“The people had known it was coming; the men of the books had said it would come…at least two and perhaps three thousand years this silver arrow had been tracking its way, a wanderer, not at all responsible in the way that fixed stars and the sun and the moon are responsible, a mover and a goer into new and unknown ways.”
“The comet blazes in the evening sky with a luster which is nightly increasing,” reported the Illinois State Register; “nightly there are thousands of eyes turned towards it.”
Francis Grierson, who grew up in Illinois in the 1850s, would later describe a revival meeting in which a preacher proclaimed, “brethering, the Lord hez passed the time when He shakes yer cornfields en yer haystacks by a little puff o’wind. He hez opened the roof o’ Heaven so ye can all see what’s a-comin.’…Under ye the yearth hez been shuck, over ye the stars air beginnin’ te shift en wander. A besom o’ destruction ’ll overtake them thet’s on the wrong side in this here fight!”
The preacher climaxed, Grierson remembered, with this declaration: “He shell send them a saviour, en a great one, en he shell deliver them … ask yerselves who it air thet’s a-cryin’ for deliverance … Why, thar ain’t but one people a-cryin’ for deliverance, en they are the slaves down thar in Egypt!”
He didn’t mean down at the southern tip of Illinois, in Cairo. But across that still young state, through its cities, hamlets, prairies, and woodlands, grassroots preaching helped set the stage, for immense public interest in both the comet and the volatile politics of the nation.
Among the comet watchers was Abraham Lincoln who “greatly admired this strange visitor,” one observer said, and stayed up to look at it for a solid hour one night. Stephen Douglas, his debate opponent in the United States Senate campaign that summer and fall, took similar interest.
“It was in this year of the comet that Lincoln was fixing his thoughts on the fact that nothing stays fixed,” historian Shaw wrote. “Up among the fixed stars and steady constellations are explosions and offshoots of comets, sprays of comets.
“For Lincoln, the year of the comet was one filled with burning struggle.”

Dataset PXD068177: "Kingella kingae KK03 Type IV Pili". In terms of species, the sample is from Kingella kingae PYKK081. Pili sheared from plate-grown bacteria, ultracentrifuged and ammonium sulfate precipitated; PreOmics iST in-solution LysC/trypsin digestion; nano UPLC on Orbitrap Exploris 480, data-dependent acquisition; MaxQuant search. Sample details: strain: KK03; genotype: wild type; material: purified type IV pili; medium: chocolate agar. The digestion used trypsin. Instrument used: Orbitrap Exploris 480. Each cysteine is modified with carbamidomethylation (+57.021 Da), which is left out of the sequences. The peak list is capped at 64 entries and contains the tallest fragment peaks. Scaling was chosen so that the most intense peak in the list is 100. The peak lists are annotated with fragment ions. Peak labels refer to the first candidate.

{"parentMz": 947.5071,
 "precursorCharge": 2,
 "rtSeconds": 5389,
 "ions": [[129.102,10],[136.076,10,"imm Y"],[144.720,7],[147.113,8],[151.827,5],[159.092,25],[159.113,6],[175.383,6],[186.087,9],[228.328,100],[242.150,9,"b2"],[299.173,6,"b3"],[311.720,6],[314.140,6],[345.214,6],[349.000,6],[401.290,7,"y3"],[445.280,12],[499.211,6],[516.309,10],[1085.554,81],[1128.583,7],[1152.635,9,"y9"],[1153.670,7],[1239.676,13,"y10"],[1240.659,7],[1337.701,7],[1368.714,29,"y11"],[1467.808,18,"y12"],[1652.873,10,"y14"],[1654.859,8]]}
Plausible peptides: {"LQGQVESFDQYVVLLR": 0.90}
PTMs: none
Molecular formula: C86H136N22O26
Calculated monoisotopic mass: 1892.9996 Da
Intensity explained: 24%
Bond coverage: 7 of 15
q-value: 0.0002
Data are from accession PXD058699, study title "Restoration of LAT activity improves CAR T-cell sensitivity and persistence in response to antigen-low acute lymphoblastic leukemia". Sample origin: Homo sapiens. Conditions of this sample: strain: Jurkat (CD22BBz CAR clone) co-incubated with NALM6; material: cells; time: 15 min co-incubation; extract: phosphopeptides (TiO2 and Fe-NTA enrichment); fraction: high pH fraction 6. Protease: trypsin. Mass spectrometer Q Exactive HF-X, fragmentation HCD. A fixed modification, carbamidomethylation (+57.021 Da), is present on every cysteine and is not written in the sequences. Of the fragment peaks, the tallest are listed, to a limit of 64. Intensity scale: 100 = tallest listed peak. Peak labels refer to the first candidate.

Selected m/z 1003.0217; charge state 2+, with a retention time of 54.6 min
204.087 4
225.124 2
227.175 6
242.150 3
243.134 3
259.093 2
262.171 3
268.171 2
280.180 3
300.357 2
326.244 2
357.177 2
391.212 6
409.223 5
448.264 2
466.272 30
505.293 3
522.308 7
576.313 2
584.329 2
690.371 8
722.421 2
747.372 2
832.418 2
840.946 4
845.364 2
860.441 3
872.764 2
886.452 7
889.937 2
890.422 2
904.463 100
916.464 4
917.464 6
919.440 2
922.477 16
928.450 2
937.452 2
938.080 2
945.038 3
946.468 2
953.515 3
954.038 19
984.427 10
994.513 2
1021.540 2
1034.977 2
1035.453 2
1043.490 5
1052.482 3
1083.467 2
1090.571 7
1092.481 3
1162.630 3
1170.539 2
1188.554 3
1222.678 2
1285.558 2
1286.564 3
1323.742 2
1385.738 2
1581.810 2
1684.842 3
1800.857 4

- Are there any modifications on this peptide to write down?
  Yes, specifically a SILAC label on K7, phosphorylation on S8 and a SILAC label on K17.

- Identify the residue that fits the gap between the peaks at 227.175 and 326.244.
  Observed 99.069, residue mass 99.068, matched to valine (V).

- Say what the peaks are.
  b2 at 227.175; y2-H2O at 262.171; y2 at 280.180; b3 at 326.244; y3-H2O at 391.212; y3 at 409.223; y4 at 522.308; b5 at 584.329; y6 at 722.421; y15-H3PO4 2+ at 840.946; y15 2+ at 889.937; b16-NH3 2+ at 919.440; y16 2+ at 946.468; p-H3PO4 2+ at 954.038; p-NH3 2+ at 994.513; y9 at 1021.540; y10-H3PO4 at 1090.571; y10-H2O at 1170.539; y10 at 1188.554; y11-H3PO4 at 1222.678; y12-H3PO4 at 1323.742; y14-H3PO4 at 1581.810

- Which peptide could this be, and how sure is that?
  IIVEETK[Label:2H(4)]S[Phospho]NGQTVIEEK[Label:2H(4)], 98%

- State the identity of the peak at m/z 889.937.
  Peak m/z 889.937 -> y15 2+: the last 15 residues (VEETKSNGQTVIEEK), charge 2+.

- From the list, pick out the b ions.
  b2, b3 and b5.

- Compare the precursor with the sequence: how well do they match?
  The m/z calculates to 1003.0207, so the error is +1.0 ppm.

“If we could first know where we are, and whither we are tending, we could better judge what to do, and how to do it…A house divided against itself cannot stand,” Lincoln told the state Republican convention that June, as he was nominated for Senate, in a speech some of his prudent friends had advised him not to deliver.
“I believe this government cannot endure permanently half slave and half free … Either the opponents of slavery will arrest the further spread of it, and place it where the public mind shall rest in the belief that it is in the course of ultimate extinction; or its advocates will push it forward till it shall become alike lawful in all the States, old as well as new, North as well as South.”
“In simple Bible language … and in longer words of piercing precision,” wrote Shaw the historian, “he had spoken thought as fresh, beautiful, and terrible as Donati’s Comet with its tail of fire in the sky. What he had said was easy to say and to understand, a common-sense telling of what millions of anxious hearts wanted told.”
What would, one wonders, the self-proclaimed “Party of Lincoln” say if a comet appeared over Illinois this fall as a new, boldly speaking, young leader rose up out of that state? Would they place him and themselves on the side of change? We can only imagine. Perhaps they would claim the comet was actually pointed towards Alaska.
Lincoln distinguished himself in his debates with Douglas, but lost his bid to become Senator from Illinois. But his “House Divided” speech and the debates made him nationally famous. Two years later he would defeat Douglas in a national election, and win the Presidency.
And Grierson wrote of one later evening in that politically poignant fall of 1858, after the debates were done, “…just above the horizon, poised like an aerial plume in the deep indigo blue, the vanishing comet waned amidst a wilderness of glittering lights under a shimmering crown of stars.”